Hello, my friends. And welcome back to yet. Another episode of watching the Watchers live. My name is Robert grr . I am a criminal defense attorney here at the R and R law group. We're located in Scottsdale, Arizona, and we've been covering the Galin Maxwell trial for quite some time. Although they've been on hiatus the last three days, they haven't even been in trial. We just had weeks of the government, prosecutors presenting their case in chief, and then they just paused three days, Monday, Tuesday, and Wednesday, no trial, no court proceedings happening turns out that's because judge Allison , Nathan, the judge presiding overly Maxwell, she had somewhere else to be the day she was in front of the Senate judiciary committee, testifying for her second circuit court nomination. So we're gonna check in on that proceeding. We have a little bit of Dick Durbin. Of course, he's a Senator on ju the judiciary committee for the Democrats asking judge Allison , Nathan, the Glenn Maxwell trial judge, some questions or less questions, but more of an opportunity for her to ramble on about a former Supreme court judge. Then we're gonna change and listen to Ted Cruz . On the other side of the aisle , of course, he's a Republican judge. Allison Nathan is , uh , presumably a Democrat or nominated by the Democrats, Joe Biden. And so Ted crew had some questions for the judge about, you know, very H issues that are at the forefront of, of the country. You know, things like the death penalty, Ted Cruz is gonna sit here and ask a judge about the death penalty. <laugh> for her nomination process , uh , rather than, you know, whatever's going on out there , uh, in America that most , uh , people actually care about. So we're gonna get to see some of that. You're gonna get to see more of our Charlotte and Congress people , uh , asking federal judges irrelevant questions for a fake nomination process in the middle of a Glen Maxwell trial, when there's a more pressing issue involving global trafficking , uh , international organizations and <laugh> rings of the most powerful people in the world. Okay? So we've got a lot on that. Judge, Allison , Nathan in front of the, on a judiciary committee, we're gonna break that down and then we also have an update from the court because there's a very interesting series of letters flying back and forth. Remember, we're in federal court talking about go Maxwell. And the defense is now trying to get certain witnesses in, to come in and testify. They're gonna start their case in chief tomorrow, Thursday, and they've already disclosed something like 35 different witnesses. As part of those witnesses, we're looking at three different defense attorneys, or maybe let's just not call 'em the defense attorneys, but we'll just call them regular attorneys. Some of them are plaintiffs lawyers who are representing some of the victims in this case. And other cases, people like Jack scar , we've got Brad Edwards and Rob Robert Glassman . These are attorneys who Robert Glassman represented Jane as her lawyer in several different suits and Goins Maxwell. Her lawyers are trying to get Robert Glassman, the lawyer to come in as a witness. And so there's a lot of back and forth about this defense is saying, no. I mean, these people are qualified. They're, they're perfectly legal to call them attorney, client privilege, all of that stuff. Well, we can just kind of scoot around all of those issues. We're not even gonna ask them any questions about that. And so we've got a lot of letters all over the place from the prosecution, from the defense, having this out, talking about these lawyers and whether they can be a part of the defense case in chief, which is set to start tomorrow. And so we've got a lot to get to, however, it is gonna be a short show. We mentioned this yesterday that this is a one hour show. We have hard stop right before 7:00 PM Eastern time, cuz we're going over to Viva's house. We're packing up our bags. We're joining Joe Neman . We're joining Viva . We're joining Robert Barnes over on sidebar with Viva Barnes. And so if you're gonna be sticking around, we've got one short hour, we better make it good. Then we're jumping over his channel. That channel of course is down linked , uh , linked down in the description. Also good news. The mind map is now publicly available. So I , I made some final tweaks to that, kind of got the day nice and organized the way that I like ITIN Maxwell is now public. So if you're watching this wherever you're watching this down in the description, there is a link to the mine map. It was previously sort of , uh , kept behind a pay wall over for our [email protected] All the other mind maps are gonna still be behind that paywall, but because we're right in the middle of Galin and the defense is starting its case in chief tomorrow, while we gotta get our bearing straight. And so it's now publicly available, please enjoy it. Please share it. If you think it's cool, send it to a friend and say, look at all this nefarious going on, look at the complexity of this case. And it only took them eight days of testimony to present their case in chief with all of this stuff going on eight days. And then you can kind of just , uh , ask people to draw their own conclusions about the integrity of this prosecution. And so we've got a lot to talk about if you wanna be a part of the program, the place to do that is [email protected] We have a form . We may not be able to get to questions today. We'll see how much time we have, but if you wanna submit a question and there is the form to do it, and if , uh , there are leftovers, we'll get to them tomorrow or Friday during a live stream for locals supporters on YouTube. Thank you for those super chats yesterday, we had one from not applicable. They show up on the screen just like that. And of course, I very much appreciate that. We also have a clips channel clips channel is at Robert grr Esq clips. It looks this. And if you're looking for just individual segments that you can share with family or friends, that's the channel to do it. And we'd appreciate a subscribe there as well. Okay. So let's get into the news of the day. Golin Maxwell had a little bit of a trial hiatus, Monday, Tuesday, Wednesday, no trial. And last week when we were covering this, we were all a little bit a curious as to why we were taken three days off randomly in the middle of the trial. Remember that the government case in chief was finished on Friday and then the defense was supposed to start. We've got Christmas coming up. We've got new years . The prosecution was telling us this was gonna take six weeks, turned out. It took 'em two less than that took. 'em really eight days of actual trial testimony to present their evidence. And then they just kind of , uh , puttered out, oh, we're done. We had enough there. And so it was weird that we just have three days of just no trial. Wasn't Christmas. Wasn't a holiday, nothing like that turns out. Here's why judge at Allison , Nathan, the judge presiding over the Glenn Maxwell case. She had to attend her second circuit court of appeals confirmation. Hearing the nomination all took place today. You can see here, honorable Charles Schumer sitting in front of the Senate judiciary committee, Senator. And over here to his left, we have judge Allison , Nathan masked up. Now this is the judge. We don't see anything of her. Really. We haven't seen her from photographs in a long time cuz she's a federal judge. And of course there's no courtroom video photography, you know, nothing allowed other than just what you see in the sketches really that's it. So we zoom in here's judge Nathan, very excited. She's moving on up. Senate judiciary committee posted this. They said, watch today, live 10:00 AM. Eastern time. The judiciary committee is holding a hearing on the nomination of Allison , Nathan to the second circuit court of appeals. They're also gonna be considering five nominees for the lower level district court. And so we had a full day over at the Senate judiciary committee. You can see here panel one, which is the big one is judge Allison , J Nathan, right in the middle of the Galin Maxwell trial. Good time to just sort of pause, shift gears a little bit. You know, federal judges can walk, chew gum at the same time. And so even though we're in the middle of this trial, now, it's just a good idea for this judge to have her mind focused on the next major move in her career. You know, if you think that now some people might be saying that this is a little bit strange, Rob, why OI would they be nominating her? And this whole thing would be happening, you know, right in the middle of a , of one of the most high pro all cases of this judge's career seems very coincidental. Or maybe, maybe that's all it is. It is just a coincidence, right? She's just a judge been working as a judge for a long time. It's ju there's an opening on the bench. Joe Biden got swept into power with his 81 million votes. And now all this is, is just business as usual, nothing to see here. Or if you're on the other side of that equation, you say, yeah, very convenient, really convenient. Because when you learn a little bit more about judge Nathan, when you learn a little bit more about her wife, when you learn a little bit more about all this stuff, then you stay , you , you start to ask yourself, maybe they're trying to sideline this judge. Maybe they're trying to move this judge out of the , the position some way by nominating her up to the second circuit that she has less hands on this actual case. There's a third theory. Some people saying, well, if she's up on the court of appeals and the case has to be appealed into her circuit, maybe she'll have some more influence in the second circuit that she very likely would have to recuse herself from being able to rule on that. But she would still be up in there. So , uh , you know, a lot of the conspiracy theories, a lot of fun, different permutations of which way this could go and I like exploring them, but it's gonna be up for , to you to decide whether you think there's nefarious going on here, or if this is just business, as usual as I said, so this is the panel from the, on the judiciary, Alison Nathan, second circuit court of appeals. And this is taking place in the Dirkson Senate office building today, December 15th. That's why there's no trial. She has to go and testify during her confirmation hearing. She's been nominated. So what is the second cor circuit court? I know, you know, for a lot of people, we hear these words thrown around a lot, the Supreme court, the court of appeals, the second circuit, fourth circuit, fifth circuit goes on and on. We've got all the district courts, we've got the Southern district of New York. We have the Northern district of Virginia. We've got all these different districts and it's complicated. So what is actually happening with judge Allison , Nathan here currently. And I think I lifted this screenshot off of , uh , some university or high school class, but I like, it's pretty good. We've got district courts down here at the bottom level. Now this is where judge Allison , Nathan is seated. Currently. She is down here in this level. She's out out of the Southern district of New York and she wants to work her way on up there. So the court of appeals, we you've got her moving on up to the second circuit. The second circuit covers this part of the country. And so as of course, this is out of the Southern district of New York. And so judge Allison , Nathan would be, if she's on the second circuit, she's gonna be hearing cases from New York. We've got Vermont and we've got Connecticut. So , uh , sort of those three states, two small states in two, one really, really big one of course, New York is, you know, massive population. And so that's who we're talking about, judge Allison , Nathan, that's what she wants to do. She's currently at a lower level district court. She's hearing this trial, she's kind of tired of trials. You know, it's kind of a pain in the butt to listen to the evidence and rule on objections and all that stuff. So she wants a promotion. You go up to the court of appeals, no more trials. Now you just have to deal with , uh , ruling on lower level district court issues. And it's a whole different ballgame. So she is in front of the Senate judiciary committee today. Dick Durban is asking her some questions. She talks a lot about a former Supreme court judge and just her admiration for what an amazing guy he is. This is what a lot of this stuff is. It's just a bunch of slapping each other on the back here. It is,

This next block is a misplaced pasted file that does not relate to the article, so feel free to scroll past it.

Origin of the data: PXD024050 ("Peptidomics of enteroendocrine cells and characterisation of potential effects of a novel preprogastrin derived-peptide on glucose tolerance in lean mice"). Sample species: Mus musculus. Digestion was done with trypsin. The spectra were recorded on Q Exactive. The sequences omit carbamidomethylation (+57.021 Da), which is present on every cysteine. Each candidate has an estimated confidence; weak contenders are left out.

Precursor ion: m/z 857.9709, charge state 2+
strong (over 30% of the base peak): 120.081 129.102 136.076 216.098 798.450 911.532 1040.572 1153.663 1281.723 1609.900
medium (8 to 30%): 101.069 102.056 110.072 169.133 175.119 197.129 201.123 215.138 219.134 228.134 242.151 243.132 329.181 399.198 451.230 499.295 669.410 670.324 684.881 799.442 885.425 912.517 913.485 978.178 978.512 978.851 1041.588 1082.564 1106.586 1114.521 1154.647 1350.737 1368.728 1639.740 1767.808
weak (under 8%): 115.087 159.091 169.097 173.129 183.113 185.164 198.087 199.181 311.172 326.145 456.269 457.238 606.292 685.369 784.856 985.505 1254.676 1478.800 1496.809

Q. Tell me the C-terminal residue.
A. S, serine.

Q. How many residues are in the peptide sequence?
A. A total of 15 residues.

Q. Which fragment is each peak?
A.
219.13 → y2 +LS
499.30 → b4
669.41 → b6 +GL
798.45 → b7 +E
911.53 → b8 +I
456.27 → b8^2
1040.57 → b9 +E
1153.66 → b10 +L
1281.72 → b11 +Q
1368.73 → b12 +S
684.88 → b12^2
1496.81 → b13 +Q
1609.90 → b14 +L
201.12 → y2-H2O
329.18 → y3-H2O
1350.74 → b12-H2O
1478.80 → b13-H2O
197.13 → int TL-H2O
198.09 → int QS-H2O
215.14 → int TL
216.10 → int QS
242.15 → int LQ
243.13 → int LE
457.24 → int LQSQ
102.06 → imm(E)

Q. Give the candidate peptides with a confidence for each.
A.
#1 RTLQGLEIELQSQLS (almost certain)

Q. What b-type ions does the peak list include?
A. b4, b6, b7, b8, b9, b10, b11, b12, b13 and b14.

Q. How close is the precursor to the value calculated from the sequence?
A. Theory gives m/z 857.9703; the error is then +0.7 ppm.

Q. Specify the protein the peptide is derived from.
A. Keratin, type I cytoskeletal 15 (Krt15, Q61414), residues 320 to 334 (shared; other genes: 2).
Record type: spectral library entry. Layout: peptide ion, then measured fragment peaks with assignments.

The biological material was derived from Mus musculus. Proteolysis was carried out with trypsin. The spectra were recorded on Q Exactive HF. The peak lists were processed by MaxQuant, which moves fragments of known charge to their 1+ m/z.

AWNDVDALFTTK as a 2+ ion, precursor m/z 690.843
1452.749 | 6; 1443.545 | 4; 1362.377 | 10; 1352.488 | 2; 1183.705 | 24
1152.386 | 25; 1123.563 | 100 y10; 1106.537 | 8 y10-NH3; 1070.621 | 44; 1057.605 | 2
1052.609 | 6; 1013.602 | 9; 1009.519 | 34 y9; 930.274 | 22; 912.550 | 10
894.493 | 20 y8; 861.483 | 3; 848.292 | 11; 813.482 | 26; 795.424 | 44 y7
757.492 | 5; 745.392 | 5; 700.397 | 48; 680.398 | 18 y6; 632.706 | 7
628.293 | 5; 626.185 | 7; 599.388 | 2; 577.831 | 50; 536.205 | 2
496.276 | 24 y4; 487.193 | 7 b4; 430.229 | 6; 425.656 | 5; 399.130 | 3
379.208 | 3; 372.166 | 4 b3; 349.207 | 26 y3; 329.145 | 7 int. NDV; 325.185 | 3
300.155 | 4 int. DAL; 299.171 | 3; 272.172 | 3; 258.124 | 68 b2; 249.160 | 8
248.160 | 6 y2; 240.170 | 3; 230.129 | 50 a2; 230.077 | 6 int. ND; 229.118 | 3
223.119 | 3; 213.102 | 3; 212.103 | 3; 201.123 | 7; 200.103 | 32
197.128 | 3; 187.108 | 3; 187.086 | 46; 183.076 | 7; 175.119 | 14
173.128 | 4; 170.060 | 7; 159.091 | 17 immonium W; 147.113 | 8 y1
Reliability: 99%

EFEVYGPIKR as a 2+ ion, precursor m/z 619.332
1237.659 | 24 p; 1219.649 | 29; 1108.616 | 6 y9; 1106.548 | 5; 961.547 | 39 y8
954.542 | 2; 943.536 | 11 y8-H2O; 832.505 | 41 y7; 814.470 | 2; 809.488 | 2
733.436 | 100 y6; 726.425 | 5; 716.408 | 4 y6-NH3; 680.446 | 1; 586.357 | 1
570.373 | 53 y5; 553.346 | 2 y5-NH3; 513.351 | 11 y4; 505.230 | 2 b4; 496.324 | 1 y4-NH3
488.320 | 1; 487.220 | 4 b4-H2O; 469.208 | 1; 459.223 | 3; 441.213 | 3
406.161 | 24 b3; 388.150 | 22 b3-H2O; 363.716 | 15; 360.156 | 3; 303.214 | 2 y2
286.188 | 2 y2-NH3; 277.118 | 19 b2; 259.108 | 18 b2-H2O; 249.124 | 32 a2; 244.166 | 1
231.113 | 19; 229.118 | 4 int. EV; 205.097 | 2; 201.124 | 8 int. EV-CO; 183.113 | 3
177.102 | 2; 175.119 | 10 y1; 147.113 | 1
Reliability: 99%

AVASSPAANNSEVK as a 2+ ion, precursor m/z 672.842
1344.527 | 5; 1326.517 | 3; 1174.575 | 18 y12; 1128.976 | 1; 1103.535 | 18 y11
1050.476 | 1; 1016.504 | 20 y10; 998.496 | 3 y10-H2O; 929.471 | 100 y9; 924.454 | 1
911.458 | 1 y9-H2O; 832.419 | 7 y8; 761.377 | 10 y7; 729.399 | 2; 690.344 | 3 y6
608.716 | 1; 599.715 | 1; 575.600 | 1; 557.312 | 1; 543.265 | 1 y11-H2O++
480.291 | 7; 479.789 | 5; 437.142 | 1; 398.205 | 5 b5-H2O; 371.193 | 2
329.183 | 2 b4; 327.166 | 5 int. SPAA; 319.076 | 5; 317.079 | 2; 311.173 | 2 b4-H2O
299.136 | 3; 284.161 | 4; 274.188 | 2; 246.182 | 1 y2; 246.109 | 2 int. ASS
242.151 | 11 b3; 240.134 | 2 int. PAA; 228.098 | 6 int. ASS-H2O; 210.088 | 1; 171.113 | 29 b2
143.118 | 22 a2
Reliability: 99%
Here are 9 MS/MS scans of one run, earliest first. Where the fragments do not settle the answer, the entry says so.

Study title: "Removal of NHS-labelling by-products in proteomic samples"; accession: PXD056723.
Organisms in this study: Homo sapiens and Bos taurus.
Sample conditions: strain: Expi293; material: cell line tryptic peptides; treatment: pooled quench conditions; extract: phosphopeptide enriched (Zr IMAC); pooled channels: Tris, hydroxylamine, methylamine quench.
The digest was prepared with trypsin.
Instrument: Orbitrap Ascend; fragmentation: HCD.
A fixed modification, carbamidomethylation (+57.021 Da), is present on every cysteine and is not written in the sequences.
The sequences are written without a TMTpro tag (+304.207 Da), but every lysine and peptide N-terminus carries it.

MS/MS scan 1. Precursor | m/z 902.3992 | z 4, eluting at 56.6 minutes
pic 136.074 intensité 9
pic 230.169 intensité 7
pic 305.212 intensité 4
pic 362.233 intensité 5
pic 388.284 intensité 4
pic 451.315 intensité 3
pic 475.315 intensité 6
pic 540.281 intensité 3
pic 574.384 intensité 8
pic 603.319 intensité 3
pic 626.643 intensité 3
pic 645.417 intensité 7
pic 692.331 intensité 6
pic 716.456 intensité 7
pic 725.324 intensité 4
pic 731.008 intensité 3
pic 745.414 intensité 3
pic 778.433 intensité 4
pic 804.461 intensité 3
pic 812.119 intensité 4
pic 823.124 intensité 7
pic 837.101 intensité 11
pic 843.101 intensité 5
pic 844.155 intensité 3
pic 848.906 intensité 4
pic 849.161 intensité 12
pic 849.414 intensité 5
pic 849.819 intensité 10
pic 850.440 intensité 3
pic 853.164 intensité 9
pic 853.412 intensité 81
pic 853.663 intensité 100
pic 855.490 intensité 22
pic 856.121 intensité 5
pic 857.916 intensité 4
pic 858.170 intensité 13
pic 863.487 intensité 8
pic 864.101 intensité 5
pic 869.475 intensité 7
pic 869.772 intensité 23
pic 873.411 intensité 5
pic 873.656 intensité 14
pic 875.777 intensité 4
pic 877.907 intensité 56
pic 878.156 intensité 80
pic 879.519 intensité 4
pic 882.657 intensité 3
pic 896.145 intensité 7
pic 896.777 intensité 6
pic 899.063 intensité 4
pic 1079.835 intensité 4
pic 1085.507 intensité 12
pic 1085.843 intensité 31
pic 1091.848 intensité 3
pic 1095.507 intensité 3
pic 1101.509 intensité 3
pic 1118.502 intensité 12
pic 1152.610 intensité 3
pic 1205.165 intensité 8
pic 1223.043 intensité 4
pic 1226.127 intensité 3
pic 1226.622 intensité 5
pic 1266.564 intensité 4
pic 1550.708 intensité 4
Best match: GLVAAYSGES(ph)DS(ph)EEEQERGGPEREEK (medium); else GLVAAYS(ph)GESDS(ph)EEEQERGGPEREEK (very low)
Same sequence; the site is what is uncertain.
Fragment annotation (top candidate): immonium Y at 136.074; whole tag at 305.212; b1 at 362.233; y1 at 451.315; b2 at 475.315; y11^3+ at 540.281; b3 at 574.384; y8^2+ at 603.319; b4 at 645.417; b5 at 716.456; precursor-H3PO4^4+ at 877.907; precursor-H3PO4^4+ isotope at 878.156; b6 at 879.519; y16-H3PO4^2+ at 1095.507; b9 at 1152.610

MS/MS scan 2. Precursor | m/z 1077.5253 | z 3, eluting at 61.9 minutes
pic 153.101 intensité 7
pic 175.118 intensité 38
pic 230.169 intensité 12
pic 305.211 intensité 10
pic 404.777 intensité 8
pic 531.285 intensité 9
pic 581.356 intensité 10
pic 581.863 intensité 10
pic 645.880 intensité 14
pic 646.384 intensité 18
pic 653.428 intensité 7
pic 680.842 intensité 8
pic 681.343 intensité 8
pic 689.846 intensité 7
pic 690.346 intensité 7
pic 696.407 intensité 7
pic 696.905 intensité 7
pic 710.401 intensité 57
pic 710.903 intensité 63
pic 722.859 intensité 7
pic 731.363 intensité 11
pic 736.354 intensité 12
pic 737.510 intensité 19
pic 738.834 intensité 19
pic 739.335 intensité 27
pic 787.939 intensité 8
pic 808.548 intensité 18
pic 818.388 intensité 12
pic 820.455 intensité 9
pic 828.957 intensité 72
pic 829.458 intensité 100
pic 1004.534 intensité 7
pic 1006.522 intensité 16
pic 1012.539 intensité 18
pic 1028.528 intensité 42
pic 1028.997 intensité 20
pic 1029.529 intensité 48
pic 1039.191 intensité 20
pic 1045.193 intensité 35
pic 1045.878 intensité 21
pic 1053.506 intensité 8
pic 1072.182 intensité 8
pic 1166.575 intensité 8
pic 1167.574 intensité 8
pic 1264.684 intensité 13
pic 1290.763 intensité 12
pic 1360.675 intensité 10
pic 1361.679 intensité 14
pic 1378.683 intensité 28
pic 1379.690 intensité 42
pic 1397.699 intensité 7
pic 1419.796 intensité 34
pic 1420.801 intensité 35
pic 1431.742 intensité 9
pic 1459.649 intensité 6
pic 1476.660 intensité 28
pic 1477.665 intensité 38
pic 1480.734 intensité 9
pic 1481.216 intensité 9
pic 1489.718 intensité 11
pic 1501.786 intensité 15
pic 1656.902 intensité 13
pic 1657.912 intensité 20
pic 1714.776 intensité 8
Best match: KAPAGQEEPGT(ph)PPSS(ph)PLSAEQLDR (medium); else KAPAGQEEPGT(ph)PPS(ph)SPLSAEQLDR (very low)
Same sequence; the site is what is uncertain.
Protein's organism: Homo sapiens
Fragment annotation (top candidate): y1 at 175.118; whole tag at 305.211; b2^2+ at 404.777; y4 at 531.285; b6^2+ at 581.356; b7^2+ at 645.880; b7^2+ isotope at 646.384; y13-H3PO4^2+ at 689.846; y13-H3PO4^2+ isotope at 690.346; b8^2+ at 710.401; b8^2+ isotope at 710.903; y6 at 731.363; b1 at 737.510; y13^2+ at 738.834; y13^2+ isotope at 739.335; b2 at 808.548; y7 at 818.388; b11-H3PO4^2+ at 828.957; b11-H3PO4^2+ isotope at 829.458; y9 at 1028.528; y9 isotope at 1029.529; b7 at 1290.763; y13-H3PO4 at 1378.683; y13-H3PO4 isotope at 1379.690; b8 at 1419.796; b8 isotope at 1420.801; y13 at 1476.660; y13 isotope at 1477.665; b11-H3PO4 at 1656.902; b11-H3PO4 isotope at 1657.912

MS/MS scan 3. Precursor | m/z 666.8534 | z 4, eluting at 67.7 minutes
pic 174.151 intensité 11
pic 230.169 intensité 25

Speaker 2: